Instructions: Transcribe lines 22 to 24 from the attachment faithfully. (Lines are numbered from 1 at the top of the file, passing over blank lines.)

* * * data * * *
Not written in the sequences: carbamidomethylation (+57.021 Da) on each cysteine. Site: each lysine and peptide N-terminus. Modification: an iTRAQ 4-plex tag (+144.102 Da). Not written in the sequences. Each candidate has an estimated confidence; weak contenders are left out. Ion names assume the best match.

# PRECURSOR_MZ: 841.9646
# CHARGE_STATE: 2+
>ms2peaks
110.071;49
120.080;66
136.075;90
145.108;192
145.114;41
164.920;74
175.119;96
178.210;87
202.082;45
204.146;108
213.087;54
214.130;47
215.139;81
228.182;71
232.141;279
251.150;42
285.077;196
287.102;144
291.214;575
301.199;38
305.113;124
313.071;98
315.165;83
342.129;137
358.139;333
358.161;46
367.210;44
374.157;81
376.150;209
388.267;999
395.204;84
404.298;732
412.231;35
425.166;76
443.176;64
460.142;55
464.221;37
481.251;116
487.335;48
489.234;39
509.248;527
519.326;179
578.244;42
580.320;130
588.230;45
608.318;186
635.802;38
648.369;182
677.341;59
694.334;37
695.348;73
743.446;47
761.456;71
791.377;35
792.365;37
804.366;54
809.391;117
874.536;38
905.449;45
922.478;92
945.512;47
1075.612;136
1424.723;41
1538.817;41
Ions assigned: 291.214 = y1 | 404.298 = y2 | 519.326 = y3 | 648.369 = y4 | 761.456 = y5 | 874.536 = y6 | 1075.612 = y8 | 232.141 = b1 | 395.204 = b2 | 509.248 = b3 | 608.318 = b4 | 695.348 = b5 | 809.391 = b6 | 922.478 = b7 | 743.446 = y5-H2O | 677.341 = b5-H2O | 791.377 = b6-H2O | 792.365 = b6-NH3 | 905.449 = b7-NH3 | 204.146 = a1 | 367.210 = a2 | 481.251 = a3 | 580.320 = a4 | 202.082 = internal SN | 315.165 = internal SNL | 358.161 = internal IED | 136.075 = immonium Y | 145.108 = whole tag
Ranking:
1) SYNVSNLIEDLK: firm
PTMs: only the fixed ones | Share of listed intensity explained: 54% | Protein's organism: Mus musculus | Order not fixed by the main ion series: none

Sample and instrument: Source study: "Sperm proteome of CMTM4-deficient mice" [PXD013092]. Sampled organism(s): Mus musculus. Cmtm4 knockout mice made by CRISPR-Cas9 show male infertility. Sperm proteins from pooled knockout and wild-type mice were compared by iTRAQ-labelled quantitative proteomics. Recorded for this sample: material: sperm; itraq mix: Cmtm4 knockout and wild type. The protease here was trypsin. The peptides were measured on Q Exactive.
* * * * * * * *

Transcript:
287.102;144
291.214;575
301.199;38